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Political Science Commons

Open Access. Powered by Scholars. Published by Universities.®

2007

Selected Works

Neighborhood councils

Articles 1 - 3 of 3

Full-Text Articles in Political Science

Challenges In Enhancing Responsiveness In Neighborhood Governance, Thomas Bryer, Terry Cooper Dec 2006

Challenges In Enhancing Responsiveness In Neighborhood Governance, Thomas Bryer, Terry Cooper

Thomas A Bryer

When numerous stakeholders, constituencies, and service requests are competing for limited city agency resources, administrators need to decide to whom and how to be responsive. A review of literature on bureaucratic responsiveness suggests five possible determining factors for agencies facing conflicting demands: (a) organizational culture, (b) organizational leadership, (c) organizational rules and structure, (d) dependency on a stakeholder making a demand, and (e) the extent of external control placed on the agency. Based on an action research study of City of Los Angeles neighborhood councils and departments, this article suggests areas for future research on these and other possible influences ...


William Robertson: Exemplar Of Politics And Public Management Rightly Understood, Terry Cooper, Thomas Bryer Dec 2006

William Robertson: Exemplar Of Politics And Public Management Rightly Understood, Terry Cooper, Thomas Bryer

Thomas A Bryer

William Robertson, director of the City of Los Angeles' Bureau of Street Services, is profiled here as an exemplary public administrator. The authors suggest that Robertson practices politics appropriately in his role in order to achieve great outcomes for his bureau, the citizens with whom he works, and the city as a whole. To adequately define the ways in which Robertson uses politics, Sherry Arnstein's "ladder of participation" is reconceptualized as a circle of participation in which Robertson uses multiple strategies of interaction with citizens, elected officials, employees, and peers. Lessons for public administrators are offered based on Robertson ...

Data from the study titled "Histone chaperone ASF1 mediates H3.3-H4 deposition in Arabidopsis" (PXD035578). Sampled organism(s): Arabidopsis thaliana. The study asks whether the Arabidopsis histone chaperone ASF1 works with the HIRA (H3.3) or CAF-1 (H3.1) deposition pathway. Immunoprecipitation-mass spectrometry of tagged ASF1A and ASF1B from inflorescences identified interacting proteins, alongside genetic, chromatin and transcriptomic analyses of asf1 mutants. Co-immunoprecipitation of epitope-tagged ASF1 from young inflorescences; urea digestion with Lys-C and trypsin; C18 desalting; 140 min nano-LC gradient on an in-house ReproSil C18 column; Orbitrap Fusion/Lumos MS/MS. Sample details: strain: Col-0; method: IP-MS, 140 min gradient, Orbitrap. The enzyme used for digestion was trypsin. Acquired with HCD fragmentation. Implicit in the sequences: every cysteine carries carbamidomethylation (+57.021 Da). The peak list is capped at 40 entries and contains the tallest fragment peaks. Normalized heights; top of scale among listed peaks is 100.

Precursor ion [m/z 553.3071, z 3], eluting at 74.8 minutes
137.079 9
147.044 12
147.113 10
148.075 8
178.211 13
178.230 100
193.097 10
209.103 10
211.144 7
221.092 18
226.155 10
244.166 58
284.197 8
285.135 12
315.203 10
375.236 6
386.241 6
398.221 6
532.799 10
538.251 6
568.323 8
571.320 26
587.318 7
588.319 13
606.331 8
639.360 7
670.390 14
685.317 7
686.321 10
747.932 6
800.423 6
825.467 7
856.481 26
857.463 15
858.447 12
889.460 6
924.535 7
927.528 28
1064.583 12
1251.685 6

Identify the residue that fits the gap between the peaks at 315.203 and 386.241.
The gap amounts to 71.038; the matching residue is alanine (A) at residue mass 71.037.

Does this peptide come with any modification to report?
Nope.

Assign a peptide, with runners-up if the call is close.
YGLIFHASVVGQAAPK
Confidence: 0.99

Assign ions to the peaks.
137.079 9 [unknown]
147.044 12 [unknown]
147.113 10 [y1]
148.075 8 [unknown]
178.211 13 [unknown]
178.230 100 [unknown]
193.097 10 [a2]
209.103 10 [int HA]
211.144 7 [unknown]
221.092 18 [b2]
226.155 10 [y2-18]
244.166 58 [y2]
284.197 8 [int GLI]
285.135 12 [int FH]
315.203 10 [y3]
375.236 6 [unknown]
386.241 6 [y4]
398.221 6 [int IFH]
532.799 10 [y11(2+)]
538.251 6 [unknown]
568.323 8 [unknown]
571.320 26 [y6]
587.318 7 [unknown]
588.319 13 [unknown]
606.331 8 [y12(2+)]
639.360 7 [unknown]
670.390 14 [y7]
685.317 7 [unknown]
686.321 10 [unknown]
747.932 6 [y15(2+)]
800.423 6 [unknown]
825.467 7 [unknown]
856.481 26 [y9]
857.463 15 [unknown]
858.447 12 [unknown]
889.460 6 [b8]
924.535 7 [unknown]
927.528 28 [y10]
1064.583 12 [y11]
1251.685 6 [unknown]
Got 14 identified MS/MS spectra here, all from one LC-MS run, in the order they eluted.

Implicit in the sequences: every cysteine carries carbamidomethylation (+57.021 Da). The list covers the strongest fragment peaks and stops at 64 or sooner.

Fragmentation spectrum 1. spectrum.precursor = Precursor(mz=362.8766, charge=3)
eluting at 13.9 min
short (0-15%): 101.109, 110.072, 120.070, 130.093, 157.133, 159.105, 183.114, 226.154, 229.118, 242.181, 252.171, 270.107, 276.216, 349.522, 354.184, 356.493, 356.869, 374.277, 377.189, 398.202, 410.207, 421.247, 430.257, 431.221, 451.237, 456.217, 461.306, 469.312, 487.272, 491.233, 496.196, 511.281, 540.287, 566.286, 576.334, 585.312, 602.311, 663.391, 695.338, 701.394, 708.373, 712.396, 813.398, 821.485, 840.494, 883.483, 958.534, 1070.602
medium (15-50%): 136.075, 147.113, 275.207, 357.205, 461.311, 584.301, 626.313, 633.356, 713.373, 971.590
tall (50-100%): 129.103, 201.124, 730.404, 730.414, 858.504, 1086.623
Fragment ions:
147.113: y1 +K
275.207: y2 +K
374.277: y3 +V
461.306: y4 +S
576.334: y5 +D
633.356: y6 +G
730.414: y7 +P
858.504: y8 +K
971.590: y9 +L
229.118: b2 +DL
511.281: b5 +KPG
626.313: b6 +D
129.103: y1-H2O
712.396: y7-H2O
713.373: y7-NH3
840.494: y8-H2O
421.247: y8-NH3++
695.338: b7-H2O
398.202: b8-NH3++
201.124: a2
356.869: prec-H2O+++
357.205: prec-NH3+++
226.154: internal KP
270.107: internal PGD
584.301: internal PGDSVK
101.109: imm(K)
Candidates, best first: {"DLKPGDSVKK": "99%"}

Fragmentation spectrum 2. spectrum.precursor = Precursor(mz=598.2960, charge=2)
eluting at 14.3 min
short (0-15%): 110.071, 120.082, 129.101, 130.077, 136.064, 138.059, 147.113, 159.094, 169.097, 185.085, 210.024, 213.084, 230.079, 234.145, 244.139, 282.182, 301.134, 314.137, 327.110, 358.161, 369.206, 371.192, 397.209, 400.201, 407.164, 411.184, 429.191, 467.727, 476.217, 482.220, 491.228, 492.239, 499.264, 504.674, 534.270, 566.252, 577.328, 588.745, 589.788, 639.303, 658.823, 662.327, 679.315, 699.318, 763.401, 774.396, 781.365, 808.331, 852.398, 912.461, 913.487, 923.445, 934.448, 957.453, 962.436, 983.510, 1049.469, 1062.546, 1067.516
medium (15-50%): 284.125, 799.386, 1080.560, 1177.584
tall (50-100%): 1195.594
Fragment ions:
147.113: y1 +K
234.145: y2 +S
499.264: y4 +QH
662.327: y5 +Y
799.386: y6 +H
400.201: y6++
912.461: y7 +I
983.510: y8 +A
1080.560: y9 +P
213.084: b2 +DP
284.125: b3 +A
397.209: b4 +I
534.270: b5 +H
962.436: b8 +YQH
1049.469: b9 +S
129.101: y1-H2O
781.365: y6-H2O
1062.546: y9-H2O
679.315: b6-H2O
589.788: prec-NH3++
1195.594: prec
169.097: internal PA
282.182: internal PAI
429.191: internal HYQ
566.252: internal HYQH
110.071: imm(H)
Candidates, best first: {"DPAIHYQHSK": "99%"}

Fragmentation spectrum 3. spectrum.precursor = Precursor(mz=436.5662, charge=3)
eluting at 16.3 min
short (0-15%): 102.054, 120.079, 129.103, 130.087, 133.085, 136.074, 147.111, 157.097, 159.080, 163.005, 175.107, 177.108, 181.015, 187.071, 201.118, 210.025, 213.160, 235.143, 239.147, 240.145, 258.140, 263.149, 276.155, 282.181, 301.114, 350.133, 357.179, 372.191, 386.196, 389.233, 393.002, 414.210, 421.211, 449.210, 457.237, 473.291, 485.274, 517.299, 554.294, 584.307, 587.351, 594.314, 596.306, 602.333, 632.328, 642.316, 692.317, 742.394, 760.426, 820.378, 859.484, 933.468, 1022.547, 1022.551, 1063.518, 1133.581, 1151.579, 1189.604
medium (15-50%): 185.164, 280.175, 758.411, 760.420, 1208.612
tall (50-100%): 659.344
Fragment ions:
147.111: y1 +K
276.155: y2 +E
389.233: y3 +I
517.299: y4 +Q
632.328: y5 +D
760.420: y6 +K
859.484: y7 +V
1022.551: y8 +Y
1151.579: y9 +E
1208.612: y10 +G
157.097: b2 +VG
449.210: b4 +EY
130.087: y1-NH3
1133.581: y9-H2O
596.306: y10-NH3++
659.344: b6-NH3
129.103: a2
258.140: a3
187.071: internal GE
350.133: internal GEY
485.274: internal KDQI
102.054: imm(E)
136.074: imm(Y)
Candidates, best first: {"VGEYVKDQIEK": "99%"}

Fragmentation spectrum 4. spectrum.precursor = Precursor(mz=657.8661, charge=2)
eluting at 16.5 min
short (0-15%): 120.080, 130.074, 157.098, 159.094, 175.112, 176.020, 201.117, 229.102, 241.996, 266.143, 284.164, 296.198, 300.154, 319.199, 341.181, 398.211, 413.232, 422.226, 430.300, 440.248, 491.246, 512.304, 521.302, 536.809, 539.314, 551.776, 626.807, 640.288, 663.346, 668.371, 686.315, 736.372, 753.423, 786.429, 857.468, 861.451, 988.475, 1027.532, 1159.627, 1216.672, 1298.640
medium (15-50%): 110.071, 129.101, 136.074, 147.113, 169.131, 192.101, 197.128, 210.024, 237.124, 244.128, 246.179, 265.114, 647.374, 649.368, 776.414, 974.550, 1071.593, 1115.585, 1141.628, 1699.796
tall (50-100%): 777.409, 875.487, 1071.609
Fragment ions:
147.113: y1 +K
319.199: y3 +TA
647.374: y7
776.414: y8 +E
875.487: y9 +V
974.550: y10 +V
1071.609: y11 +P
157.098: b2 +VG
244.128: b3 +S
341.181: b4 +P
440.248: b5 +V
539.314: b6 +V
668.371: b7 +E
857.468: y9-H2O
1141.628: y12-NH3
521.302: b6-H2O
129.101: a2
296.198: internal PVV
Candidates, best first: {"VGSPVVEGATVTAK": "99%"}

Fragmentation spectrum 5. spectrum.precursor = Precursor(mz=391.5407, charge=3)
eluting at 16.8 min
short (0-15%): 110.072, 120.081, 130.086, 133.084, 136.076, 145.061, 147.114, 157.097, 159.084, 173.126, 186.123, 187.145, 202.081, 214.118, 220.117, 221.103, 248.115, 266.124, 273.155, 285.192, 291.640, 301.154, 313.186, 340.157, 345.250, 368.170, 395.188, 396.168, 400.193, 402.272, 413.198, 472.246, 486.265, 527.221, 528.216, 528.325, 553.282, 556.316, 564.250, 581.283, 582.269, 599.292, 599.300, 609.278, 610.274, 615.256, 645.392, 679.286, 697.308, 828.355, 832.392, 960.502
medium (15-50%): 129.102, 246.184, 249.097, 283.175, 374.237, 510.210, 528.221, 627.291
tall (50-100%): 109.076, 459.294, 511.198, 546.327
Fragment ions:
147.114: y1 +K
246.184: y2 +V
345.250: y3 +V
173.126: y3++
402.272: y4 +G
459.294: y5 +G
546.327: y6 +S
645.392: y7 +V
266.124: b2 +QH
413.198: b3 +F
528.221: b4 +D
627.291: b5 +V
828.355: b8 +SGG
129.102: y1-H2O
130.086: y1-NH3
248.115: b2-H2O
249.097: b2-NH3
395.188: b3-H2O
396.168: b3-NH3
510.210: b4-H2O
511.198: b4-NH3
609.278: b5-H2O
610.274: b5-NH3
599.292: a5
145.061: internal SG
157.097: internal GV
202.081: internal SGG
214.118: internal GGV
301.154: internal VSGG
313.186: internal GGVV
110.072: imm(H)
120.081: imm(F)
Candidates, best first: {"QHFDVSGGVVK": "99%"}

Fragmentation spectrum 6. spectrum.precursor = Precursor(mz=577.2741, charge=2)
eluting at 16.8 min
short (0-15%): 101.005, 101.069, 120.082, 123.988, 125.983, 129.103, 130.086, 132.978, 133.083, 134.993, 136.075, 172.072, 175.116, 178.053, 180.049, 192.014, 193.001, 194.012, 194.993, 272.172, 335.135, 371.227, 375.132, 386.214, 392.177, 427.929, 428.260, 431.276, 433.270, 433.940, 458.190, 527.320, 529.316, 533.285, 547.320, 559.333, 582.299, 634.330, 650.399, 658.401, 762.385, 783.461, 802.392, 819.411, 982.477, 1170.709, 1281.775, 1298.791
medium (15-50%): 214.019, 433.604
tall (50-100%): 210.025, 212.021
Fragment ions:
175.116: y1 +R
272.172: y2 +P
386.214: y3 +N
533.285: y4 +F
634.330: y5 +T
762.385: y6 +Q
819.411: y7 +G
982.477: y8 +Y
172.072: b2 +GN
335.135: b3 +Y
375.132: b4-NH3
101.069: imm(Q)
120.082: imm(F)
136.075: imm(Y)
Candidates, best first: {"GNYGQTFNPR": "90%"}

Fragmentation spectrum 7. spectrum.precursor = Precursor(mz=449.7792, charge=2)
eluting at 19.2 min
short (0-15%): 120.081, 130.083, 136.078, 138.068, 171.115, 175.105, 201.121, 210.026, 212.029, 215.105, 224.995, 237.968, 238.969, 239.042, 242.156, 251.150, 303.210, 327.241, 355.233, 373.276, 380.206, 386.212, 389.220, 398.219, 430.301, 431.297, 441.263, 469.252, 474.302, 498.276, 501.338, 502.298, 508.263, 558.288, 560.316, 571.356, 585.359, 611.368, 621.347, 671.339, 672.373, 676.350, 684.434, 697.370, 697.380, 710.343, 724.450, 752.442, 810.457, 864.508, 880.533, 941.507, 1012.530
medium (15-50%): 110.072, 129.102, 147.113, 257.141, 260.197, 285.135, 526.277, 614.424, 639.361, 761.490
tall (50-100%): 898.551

Negotiating Bureaucratic Responsiveness In Collaboration With Citizens: Findings From Action Research In Los Angeles, Thomas Bryer Dec 2006

Negotiating Bureaucratic Responsiveness In Collaboration With Citizens: Findings From Action Research In Los Angeles, Thomas Bryer

Thomas A Bryer

The Collaborative Learning Project conducted an action research program in the City of Los Angeles between 2003 and 2006, in which researchers facilitated a collaborative process between recently created neighborhood councils and city departments of council choosing. In two cases conducted, the patterns of administrative responsiveness to the neighborhood councils differed substantially. This dissertation asks: How can we explain the patterns of administrator responsiveness observed in each of two cases of collaboration between administrators and neighborhood council representatives? To answer the question, an exploratory assessment of each case was conducted from multiple emergent perspectives using an inductive analysis. Data from ...